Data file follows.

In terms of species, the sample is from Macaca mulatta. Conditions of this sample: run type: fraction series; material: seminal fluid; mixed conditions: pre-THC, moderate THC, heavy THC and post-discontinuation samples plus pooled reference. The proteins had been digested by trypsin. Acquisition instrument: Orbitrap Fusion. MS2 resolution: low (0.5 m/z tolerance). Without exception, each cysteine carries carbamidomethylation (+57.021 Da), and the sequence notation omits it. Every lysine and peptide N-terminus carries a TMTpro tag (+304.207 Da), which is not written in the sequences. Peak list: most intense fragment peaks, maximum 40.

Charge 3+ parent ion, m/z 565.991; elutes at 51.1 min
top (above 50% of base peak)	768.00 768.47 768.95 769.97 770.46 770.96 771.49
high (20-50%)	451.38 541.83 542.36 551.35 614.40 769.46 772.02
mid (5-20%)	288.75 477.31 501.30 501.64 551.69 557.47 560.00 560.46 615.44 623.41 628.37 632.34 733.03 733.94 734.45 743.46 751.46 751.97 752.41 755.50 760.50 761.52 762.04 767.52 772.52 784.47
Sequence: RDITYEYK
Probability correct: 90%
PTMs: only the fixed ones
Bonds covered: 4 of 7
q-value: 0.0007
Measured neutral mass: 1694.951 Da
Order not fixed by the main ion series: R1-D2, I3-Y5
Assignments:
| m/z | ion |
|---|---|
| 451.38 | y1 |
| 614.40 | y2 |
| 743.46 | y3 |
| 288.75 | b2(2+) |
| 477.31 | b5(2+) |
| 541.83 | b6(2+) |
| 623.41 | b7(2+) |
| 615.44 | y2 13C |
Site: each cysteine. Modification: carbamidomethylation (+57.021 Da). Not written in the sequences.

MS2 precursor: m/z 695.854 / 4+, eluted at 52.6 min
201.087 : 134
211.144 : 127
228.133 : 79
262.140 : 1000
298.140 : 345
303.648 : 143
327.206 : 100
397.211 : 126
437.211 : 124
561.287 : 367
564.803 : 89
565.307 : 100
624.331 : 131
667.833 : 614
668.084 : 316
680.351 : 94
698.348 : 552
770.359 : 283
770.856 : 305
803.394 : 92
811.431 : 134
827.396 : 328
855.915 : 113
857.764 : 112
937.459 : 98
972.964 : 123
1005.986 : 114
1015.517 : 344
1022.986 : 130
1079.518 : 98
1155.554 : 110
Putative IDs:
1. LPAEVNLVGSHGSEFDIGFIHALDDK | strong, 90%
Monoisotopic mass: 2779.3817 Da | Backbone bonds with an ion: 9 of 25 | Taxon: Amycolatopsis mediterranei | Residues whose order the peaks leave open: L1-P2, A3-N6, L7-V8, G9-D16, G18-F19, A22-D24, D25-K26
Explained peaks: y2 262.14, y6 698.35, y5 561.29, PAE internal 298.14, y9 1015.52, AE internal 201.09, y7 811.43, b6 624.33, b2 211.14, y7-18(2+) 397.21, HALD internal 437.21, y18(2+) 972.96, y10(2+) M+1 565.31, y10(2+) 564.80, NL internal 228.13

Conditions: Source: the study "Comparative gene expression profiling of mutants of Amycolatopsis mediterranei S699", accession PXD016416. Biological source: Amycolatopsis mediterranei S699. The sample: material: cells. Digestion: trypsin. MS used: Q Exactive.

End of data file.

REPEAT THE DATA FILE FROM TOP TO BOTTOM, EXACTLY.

In terms of species, the sample is from Macaca mulatta. Conditions of this sample: run type: fraction series; material: seminal fluid; mixed conditions: pre-THC, moderate THC, heavy THC and post-discontinuation samples plus pooled reference. The proteins had been digested by trypsin. Acquisition instrument: Orbitrap Fusion. MS2 resolution: low (0.5 m/z tolerance). Without exception, each cysteine carries carbamidomethylation (+57.021 Da), and the sequence notation omits it. Every lysine and peptide N-terminus carries a TMTpro tag (+304.207 Da), which is not written in the sequences. Peak list: most intense fragment peaks, maximum 40.

Charge 3+ parent ion, m/z 565.991; elutes at 51.1 min
top (above 50% of base peak)	768.00 768.47 768.95 769.97 770.46 770.96 771.49
high (20-50%)	451.38 541.83 542.36 551.35 614.40 769.46 772.02
mid (5-20%)	288.75 477.31 501.30 501.64 551.69 557.47 560.00 560.46 615.44 623.41 628.37 632.34 733.03 733.94 734.45 743.46 751.46 751.97 752.41 755.50 760.50 761.52 762.04 767.52 772.52 784.47
Sequence: RDITYEYK
Probability correct: 90%
PTMs: only the fixed ones
Bonds covered: 4 of 7
q-value: 0.0007
Measured neutral mass: 1694.951 Da
Order not fixed by the main ion series: R1-D2, I3-Y5
Assignments:
| m/z | ion |
|---|---|
| 451.38 | y1 |
| 614.40 | y2 |
| 743.46 | y3 |
| 288.75 | b2(2+) |
| 477.31 | b5(2+) |
| 541.83 | b6(2+) |
| 623.41 | b7(2+) |
| 615.44 | y2 13C |
Site: each cysteine. Modification: carbamidomethylation (+57.021 Da). Not written in the sequences.

MS2 precursor: m/z 695.854 / 4+, eluted at 52.6 min
201.087 : 134
211.144 : 127
228.133 : 79
262.140 : 1000
298.140 : 345
303.648 : 143
327.206 : 100
397.211 : 126
437.211 : 124
561.287 : 367
564.803 : 89
565.307 : 100
624.331 : 131
667.833 : 614
668.084 : 316
680.351 : 94
698.348 : 552
770.359 : 283
770.856 : 305
803.394 : 92
811.431 : 134
827.396 : 328
855.915 : 113
857.764 : 112
937.459 : 98
972.964 : 123
1005.986 : 114
1015.517 : 344
1022.986 : 130
1079.518 : 98
1155.554 : 110
Putative IDs:
1. LPAEVNLVGSHGSEFDIGFIHALDDK | strong, 90%
Monoisotopic mass: 2779.3817 Da | Backbone bonds with an ion: 9 of 25 | Taxon: Amycolatopsis mediterranei | Residues whose order the peaks leave open: L1-P2, A3-N6, L7-V8, G9-D16, G18-F19, A22-D24, D25-K26
Explained peaks: y2 262.14, y6 698.35, y5 561.29, PAE internal 298.14, y9 1015.52, AE internal 201.09, y7 811.43, b6 624.33, b2 211.14, y7-18(2+) 397.21, HALD internal 437.21, y18(2+) 972.96, y10(2+) M+1 565.31, y10(2+) 564.80, NL internal 228.13

Conditions: Source: the study "Comparative gene expression profiling of mutants of Amycolatopsis mediterranei S699", accession PXD016416. Biological source: Amycolatopsis mediterranei S699. The sample: material: cells. Digestion: trypsin. MS used: Q Exactive.